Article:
Uncertainty remains over UK chemicals regulations after Brexit

Article by Amanda Doyle

UNCERTAINTY remains over the future of chemicals regulations in the UK as the UK will only remain aligned with EU REACH during the transition period up until 31 December 2020.

The main piece of EU legislation governing chemical registration is REACH (Registration, Evaluation, Authorisation and Restriction of Chemicals), which is implemented by the European Chemicals Agency (ECHA). The UK Government has devised a Statutory Instrument to implement a UK REACH in the event of a no-deal Brexit. The system has received criticism, being called “vague and insufficient” by the House of Lords. The proposed UK REACH has a number of issues, including a potential lack of transparency and companies not having access to data that they would need in order to register chemicals.

Currently, the UK is still operating under EU REACH during the transition period up to 31 December, according to the Health and Safety Executive (HSE), however the UK now has no say on the regulations. The transition period allows 11 months for the UK and the EU to reach trade deals and if no agreements are made by the end of this period the UK will leave without a deal.

The UK Government under Prime Minister Theresa May said in March 2018 that it would attempt to seek associate membership of ECHA, however Prime Minister Boris Johnson has not made the same commitments. The UK could only remain in EU REACH in return for market access.

However, UK Chancellor Sajid Javid commented in an interview with The Financial Times that the UK would not have regulatory alignment with the EU after the end of the transition period, saying “we will not be a ruletaker”. He later softened his tone to say that the UK would not move away from EU regulations “for the sake of divergence”, according to The Financial Times. However, Javid’s comments have been echoed by Foreign Secretary Dominic Raab, who said that the UK will “not be aligning with EU rules”, according to the BBC. Johnson also said in a speech on 3 February that there will be “no need” for the UK to follow EU trade rules.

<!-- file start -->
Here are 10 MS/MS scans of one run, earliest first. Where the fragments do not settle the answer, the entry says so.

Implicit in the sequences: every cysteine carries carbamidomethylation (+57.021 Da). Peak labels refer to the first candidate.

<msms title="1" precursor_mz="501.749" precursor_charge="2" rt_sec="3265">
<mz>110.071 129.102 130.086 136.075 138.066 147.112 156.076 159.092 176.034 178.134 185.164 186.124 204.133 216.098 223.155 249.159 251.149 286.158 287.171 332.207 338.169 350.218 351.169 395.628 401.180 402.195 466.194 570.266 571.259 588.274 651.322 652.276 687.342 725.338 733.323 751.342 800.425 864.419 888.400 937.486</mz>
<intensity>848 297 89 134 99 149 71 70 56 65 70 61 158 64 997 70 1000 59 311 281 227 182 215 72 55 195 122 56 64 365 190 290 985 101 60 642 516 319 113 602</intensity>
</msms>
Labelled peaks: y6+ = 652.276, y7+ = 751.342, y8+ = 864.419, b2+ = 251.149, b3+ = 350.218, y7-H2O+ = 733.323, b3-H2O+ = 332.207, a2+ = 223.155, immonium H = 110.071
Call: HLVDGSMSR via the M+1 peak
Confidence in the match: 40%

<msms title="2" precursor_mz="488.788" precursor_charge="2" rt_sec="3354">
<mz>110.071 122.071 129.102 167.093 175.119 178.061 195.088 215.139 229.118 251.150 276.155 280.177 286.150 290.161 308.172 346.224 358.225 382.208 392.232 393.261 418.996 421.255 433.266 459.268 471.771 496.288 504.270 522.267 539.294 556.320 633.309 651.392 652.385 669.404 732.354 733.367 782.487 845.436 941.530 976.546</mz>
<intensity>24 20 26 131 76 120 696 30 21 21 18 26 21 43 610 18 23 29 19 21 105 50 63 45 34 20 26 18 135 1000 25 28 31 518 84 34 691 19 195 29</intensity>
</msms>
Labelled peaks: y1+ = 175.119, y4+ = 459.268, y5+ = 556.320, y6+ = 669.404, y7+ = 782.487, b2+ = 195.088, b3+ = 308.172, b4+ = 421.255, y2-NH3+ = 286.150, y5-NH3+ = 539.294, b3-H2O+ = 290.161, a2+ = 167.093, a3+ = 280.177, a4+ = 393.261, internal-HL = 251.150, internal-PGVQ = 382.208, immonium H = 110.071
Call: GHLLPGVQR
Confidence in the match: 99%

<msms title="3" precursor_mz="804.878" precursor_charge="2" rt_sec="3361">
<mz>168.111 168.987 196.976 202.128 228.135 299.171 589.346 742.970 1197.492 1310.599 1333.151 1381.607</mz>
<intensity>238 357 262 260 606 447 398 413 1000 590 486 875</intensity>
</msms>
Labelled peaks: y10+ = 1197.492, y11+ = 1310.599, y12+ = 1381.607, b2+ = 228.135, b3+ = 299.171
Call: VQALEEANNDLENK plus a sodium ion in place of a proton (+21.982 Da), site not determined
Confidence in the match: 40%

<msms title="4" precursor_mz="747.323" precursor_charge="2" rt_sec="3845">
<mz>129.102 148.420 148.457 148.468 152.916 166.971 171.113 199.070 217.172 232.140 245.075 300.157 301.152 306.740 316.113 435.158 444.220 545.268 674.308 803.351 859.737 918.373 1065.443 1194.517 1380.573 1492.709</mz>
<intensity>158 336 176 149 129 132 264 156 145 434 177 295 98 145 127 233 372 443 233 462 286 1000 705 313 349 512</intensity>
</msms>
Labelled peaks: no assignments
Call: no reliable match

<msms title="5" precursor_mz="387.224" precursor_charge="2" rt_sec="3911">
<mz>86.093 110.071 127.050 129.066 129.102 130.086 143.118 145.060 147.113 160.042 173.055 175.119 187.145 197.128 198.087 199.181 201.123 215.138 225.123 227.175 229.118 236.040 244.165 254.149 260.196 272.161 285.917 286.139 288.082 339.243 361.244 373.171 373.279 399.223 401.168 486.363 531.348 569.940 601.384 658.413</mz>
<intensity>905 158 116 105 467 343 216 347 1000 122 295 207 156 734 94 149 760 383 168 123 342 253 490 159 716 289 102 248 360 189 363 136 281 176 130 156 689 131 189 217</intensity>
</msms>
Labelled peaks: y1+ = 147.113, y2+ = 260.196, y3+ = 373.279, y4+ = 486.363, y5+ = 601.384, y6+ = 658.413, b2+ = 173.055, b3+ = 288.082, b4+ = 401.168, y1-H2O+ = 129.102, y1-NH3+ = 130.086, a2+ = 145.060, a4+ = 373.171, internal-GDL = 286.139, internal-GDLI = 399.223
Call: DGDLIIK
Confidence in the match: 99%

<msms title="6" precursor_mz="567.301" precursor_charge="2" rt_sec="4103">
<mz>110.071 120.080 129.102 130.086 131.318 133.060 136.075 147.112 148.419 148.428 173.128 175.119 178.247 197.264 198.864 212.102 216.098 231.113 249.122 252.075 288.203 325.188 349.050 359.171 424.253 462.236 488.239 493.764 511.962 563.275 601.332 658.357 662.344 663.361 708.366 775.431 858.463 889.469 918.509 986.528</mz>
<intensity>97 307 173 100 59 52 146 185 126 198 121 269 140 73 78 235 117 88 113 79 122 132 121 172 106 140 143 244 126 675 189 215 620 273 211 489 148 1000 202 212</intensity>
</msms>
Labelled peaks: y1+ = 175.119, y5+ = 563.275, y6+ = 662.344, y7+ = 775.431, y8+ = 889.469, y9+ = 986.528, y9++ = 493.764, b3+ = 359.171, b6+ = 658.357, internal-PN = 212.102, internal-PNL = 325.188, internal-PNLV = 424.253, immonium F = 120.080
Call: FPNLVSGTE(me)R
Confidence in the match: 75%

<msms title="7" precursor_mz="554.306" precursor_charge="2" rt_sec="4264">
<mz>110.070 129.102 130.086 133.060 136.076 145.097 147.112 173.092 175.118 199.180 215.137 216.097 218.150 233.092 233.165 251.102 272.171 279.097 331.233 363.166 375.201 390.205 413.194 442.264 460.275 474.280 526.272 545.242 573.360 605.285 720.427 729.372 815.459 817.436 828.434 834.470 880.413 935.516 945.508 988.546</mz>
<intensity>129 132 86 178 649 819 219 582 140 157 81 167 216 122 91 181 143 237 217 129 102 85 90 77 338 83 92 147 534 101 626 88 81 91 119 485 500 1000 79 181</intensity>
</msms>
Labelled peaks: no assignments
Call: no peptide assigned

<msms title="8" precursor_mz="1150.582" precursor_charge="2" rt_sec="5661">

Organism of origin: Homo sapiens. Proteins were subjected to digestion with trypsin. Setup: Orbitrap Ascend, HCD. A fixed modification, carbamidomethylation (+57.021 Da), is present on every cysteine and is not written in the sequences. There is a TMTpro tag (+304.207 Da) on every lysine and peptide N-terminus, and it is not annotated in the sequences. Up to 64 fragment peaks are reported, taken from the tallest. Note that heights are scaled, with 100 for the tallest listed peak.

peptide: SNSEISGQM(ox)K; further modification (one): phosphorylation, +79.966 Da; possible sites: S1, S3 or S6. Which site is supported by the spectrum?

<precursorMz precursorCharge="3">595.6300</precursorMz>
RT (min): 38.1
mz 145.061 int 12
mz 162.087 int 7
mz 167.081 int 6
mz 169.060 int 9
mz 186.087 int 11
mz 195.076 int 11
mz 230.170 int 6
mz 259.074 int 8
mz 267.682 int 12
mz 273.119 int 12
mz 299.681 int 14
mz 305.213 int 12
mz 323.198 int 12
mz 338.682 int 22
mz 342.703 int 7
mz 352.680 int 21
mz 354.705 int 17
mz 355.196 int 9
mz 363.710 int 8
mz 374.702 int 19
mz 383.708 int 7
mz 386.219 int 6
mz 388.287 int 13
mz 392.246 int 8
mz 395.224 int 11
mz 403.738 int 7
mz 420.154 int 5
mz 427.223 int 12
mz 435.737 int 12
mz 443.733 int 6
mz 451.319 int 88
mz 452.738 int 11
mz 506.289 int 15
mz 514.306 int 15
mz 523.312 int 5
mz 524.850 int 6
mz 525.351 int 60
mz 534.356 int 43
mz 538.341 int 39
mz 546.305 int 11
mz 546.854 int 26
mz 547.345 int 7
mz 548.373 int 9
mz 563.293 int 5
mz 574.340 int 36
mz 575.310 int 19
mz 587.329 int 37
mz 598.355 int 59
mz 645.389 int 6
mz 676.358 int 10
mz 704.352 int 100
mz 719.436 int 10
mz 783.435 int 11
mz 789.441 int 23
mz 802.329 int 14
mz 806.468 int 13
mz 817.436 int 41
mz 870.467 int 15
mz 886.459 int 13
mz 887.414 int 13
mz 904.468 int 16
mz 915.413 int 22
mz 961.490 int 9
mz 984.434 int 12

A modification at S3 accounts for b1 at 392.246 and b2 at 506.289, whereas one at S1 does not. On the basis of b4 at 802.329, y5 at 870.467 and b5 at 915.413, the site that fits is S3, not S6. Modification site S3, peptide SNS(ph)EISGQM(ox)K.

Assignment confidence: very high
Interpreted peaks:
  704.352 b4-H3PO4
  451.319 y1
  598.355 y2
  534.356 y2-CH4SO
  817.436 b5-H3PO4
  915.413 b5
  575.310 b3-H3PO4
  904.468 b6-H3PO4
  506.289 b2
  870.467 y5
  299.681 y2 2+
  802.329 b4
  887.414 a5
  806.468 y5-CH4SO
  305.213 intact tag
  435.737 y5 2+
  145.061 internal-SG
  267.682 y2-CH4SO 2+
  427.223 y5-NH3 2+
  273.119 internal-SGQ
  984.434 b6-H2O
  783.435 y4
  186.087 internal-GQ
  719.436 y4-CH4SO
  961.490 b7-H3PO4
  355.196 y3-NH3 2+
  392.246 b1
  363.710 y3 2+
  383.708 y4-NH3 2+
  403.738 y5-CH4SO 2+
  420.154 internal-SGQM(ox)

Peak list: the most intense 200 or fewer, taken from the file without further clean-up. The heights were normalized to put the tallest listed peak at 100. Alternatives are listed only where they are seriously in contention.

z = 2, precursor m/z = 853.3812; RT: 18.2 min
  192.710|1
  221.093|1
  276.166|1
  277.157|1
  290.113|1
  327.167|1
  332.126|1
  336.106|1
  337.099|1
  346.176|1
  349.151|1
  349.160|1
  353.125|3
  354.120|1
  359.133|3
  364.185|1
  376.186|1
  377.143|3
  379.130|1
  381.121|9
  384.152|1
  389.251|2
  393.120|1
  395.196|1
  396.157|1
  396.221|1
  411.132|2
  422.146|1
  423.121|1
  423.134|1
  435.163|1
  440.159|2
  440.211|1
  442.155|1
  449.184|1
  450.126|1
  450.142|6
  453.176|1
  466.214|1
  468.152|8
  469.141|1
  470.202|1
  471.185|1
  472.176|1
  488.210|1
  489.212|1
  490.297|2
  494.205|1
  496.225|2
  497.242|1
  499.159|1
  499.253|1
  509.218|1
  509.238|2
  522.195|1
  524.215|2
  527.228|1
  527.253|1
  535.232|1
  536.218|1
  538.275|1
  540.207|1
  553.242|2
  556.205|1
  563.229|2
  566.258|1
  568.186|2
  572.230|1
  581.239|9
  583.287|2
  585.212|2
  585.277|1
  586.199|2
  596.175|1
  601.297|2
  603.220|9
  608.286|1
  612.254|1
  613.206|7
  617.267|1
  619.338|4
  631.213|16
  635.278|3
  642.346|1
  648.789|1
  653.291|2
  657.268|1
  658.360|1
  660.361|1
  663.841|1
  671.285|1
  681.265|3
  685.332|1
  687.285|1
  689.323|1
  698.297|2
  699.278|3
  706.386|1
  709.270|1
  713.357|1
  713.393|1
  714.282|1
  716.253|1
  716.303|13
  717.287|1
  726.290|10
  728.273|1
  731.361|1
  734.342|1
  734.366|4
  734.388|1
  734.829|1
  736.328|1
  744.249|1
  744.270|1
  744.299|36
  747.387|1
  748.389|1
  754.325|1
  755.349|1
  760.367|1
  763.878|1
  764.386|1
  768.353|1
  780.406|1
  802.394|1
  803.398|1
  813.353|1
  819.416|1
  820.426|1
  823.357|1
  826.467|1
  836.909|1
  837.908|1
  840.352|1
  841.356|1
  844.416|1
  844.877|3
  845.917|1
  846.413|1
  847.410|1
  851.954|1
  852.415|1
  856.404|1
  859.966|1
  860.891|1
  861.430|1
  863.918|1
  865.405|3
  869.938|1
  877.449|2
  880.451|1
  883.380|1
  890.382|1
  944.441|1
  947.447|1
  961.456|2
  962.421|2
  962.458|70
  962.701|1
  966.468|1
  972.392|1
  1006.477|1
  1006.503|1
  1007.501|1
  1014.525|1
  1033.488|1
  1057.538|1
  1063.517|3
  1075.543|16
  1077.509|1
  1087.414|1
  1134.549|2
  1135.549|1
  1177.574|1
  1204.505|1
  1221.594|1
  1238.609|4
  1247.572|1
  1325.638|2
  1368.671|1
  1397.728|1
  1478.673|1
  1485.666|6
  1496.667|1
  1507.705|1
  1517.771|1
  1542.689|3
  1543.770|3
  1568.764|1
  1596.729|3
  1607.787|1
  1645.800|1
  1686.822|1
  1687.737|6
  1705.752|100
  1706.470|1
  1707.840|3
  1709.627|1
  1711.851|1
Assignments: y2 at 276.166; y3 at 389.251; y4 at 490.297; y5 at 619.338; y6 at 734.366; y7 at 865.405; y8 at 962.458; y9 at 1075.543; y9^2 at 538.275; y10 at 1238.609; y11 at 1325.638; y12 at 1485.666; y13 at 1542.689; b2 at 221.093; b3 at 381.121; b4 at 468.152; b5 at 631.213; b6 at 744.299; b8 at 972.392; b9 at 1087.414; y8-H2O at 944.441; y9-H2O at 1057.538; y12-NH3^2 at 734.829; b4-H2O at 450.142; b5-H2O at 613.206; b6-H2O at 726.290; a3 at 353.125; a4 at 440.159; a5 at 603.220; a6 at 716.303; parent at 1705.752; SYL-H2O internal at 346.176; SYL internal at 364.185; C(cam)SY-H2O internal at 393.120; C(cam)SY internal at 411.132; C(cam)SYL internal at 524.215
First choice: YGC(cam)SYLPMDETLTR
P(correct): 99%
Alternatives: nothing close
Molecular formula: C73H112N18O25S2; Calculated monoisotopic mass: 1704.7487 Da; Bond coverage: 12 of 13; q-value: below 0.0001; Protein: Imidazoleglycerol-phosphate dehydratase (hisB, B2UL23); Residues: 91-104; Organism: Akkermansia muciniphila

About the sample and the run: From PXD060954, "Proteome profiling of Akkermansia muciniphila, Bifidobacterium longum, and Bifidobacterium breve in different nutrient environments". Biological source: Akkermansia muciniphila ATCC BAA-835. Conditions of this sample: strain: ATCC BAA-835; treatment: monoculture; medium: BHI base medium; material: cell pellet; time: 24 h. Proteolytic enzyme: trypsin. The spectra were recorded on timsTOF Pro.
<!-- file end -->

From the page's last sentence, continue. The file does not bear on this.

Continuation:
Peter Newport, Chief Executive of the Chemical Business Association (CBA), responded to Javid’s interview saying that it is vital for the UK chemicals industry to remain aligned with Europe.

“The Chancellor’s remarks do not take account of the situation facing highly-regulated areas of the economy, such as chemicals, that are dependent on international trade as well as underpinning the needs of UK companies. Simply stating that the UK ‘will not be a rule-taker after Brexit’ risks denying UK business access to essential chemical products.”

“Recognising the central importance of regulatory alignment and market access, many UK companies in the chemical supply chain have already taken action to protect their customers’ interests. CBA’s survey evidence shows that a significant number have created subsidiaries in EU member states – with premises and employees – representing a permanent loss to the UK exchequer and to UK employment.”

“The regulatory divergence suggested by the Chancellor pursues so far unidentified benefits but risks additional border checks and delays and costs.”

Currently around 60% of UK chemical exports go to the EU, and 70% of chemical imports are from the EU.

According to Chemical Watch, a trade deal will determine if UK REACH will be initiated at the end of the transition period. HSE’s Director, EU Exit – Chemicals, Dave Bench,  said negotiations would need to be rapid and he hoped that there would be more clarity mid-year. Bench also told Chemical Watch that the Northern Ireland protocol could present some challenges, as Northern Ireland will continue to implement EU REACH after the transition period ends even if the rest of the UK doesn’t.

According to Independent Commodity Intelligence Services (ICIS), there are plans for the UK to develop a new chemicals strategy within the next couple of years. Holly Yates, deputy director for chemicals, pesticides and hazardous waste at the UK's Department for Environment, Food and Rural Affairs (Defra), said that the new strategy will focus on environmental and human health, regulation, and the circular economy.

Article by Amanda Doyle

Staff Reporter, The Chemical Engineer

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